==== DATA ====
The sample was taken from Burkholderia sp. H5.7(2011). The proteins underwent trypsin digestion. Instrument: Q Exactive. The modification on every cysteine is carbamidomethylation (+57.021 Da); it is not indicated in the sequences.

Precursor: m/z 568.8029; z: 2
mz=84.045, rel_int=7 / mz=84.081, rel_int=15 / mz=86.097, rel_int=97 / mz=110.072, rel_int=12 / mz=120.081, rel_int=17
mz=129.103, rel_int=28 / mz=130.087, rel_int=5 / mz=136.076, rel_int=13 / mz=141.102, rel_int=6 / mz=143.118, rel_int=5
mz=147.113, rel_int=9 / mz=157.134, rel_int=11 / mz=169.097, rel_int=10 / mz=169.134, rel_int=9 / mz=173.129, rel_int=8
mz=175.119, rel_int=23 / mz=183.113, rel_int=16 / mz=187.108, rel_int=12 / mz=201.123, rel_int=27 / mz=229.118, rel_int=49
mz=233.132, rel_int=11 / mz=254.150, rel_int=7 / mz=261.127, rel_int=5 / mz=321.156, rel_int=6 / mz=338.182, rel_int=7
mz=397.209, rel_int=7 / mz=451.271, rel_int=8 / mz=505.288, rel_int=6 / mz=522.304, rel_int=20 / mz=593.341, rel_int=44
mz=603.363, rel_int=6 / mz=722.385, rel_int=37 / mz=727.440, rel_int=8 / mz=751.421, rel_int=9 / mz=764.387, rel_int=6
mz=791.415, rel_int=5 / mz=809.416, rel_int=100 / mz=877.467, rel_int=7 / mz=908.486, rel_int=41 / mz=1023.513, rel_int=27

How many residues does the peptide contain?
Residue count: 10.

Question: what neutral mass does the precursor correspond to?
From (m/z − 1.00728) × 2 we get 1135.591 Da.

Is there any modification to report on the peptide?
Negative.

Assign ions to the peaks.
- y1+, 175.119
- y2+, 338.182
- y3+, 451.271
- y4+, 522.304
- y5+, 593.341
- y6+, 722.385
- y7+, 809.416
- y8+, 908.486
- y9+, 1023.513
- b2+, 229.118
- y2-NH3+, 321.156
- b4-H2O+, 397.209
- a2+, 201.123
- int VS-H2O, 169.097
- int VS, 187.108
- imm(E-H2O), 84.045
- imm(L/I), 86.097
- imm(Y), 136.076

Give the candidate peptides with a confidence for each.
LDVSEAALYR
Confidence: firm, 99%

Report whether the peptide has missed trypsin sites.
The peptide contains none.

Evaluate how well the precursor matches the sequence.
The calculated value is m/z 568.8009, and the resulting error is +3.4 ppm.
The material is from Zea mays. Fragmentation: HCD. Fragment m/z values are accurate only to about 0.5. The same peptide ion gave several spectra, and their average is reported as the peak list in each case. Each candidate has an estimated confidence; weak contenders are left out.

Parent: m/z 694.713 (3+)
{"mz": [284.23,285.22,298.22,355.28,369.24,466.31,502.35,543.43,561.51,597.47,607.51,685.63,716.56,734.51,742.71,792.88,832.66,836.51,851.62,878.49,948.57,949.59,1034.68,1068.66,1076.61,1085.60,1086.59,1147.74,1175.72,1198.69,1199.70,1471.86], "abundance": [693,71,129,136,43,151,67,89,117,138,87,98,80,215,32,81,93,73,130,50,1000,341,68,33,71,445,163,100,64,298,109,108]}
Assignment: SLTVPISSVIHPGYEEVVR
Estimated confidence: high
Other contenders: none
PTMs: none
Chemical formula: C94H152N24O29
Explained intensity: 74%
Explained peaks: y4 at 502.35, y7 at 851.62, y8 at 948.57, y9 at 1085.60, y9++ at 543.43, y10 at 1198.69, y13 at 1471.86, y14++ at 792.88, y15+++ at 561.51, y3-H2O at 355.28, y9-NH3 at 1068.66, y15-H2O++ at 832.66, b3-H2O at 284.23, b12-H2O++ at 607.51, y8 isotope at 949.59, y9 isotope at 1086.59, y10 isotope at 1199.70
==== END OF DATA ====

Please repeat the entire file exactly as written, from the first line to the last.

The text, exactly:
The sample was taken from Burkholderia sp. H5.7(2011). The proteins underwent trypsin digestion. Instrument: Q Exactive. The modification on every cysteine is carbamidomethylation (+57.021 Da); it is not indicated in the sequences.

Precursor: m/z 568.8029; z: 2
mz=84.045, rel_int=7 / mz=84.081, rel_int=15 / mz=86.097, rel_int=97 / mz=110.072, rel_int=12 / mz=120.081, rel_int=17
mz=129.103, rel_int=28 / mz=130.087, rel_int=5 / mz=136.076, rel_int=13 / mz=141.102, rel_int=6 / mz=143.118, rel_int=5
mz=147.113, rel_int=9 / mz=157.134, rel_int=11 / mz=169.097, rel_int=10 / mz=169.134, rel_int=9 / mz=173.129, rel_int=8
mz=175.119, rel_int=23 / mz=183.113, rel_int=16 / mz=187.108, rel_int=12 / mz=201.123, rel_int=27 / mz=229.118, rel_int=49
mz=233.132, rel_int=11 / mz=254.150, rel_int=7 / mz=261.127, rel_int=5 / mz=321.156, rel_int=6 / mz=338.182, rel_int=7
mz=397.209, rel_int=7 / mz=451.271, rel_int=8 / mz=505.288, rel_int=6 / mz=522.304, rel_int=20 / mz=593.341, rel_int=44
mz=603.363, rel_int=6 / mz=722.385, rel_int=37 / mz=727.440, rel_int=8 / mz=751.421, rel_int=9 / mz=764.387, rel_int=6
mz=791.415, rel_int=5 / mz=809.416, rel_int=100 / mz=877.467, rel_int=7 / mz=908.486, rel_int=41 / mz=1023.513, rel_int=27

How many residues does the peptide contain?
Residue count: 10.

Question: what neutral mass does the precursor correspond to?
From (m/z − 1.00728) × 2 we get 1135.591 Da.

Is there any modification to report on the peptide?
Negative.

Assign ions to the peaks.
- y1+, 175.119
- y2+, 338.182
- y3+, 451.271
- y4+, 522.304
- y5+, 593.341
- y6+, 722.385
- y7+, 809.416
- y8+, 908.486
- y9+, 1023.513
- b2+, 229.118
- y2-NH3+, 321.156
- b4-H2O+, 397.209
- a2+, 201.123
- int VS-H2O, 169.097
- int VS, 187.108
- imm(E-H2O), 84.045
- imm(L/I), 86.097
- imm(Y), 136.076

Give the candidate peptides with a confidence for each.
LDVSEAALYR
Confidence: firm, 99%

Report whether the peptide has missed trypsin sites.
The peptide contains none.

Evaluate how well the precursor matches the sequence.
The calculated value is m/z 568.8009, and the resulting error is +3.4 ppm.
The material is from Zea mays. Fragmentation: HCD. Fragment m/z values are accurate only to about 0.5. The same peptide ion gave several spectra, and their average is reported as the peak list in each case. Each candidate has an estimated confidence; weak contenders are left out.

Parent: m/z 694.713 (3+)
{"mz": [284.23,285.22,298.22,355.28,369.24,466.31,502.35,543.43,561.51,597.47,607.51,685.63,716.56,734.51,742.71,792.88,832.66,836.51,851.62,878.49,948.57,949.59,1034.68,1068.66,1076.61,1085.60,1086.59,1147.74,1175.72,1198.69,1199.70,1471.86], "abundance": [693,71,129,136,43,151,67,89,117,138,87,98,80,215,32,81,93,73,130,50,1000,341,68,33,71,445,163,100,64,298,109,108]}
Assignment: SLTVPISSVIHPGYEEVVR
Estimated confidence: high
Other contenders: none
PTMs: none
Chemical formula: C94H152N24O29
Explained intensity: 74%
Explained peaks: y4 at 502.35, y7 at 851.62, y8 at 948.57, y9 at 1085.60, y9++ at 543.43, y10 at 1198.69, y13 at 1471.86, y14++ at 792.88, y15+++ at 561.51, y3-H2O at 355.28, y9-NH3 at 1068.66, y15-H2O++ at 832.66, b3-H2O at 284.23, b12-H2O++ at 607.51, y8 isotope at 949.59, y9 isotope at 1086.59, y10 isotope at 1199.70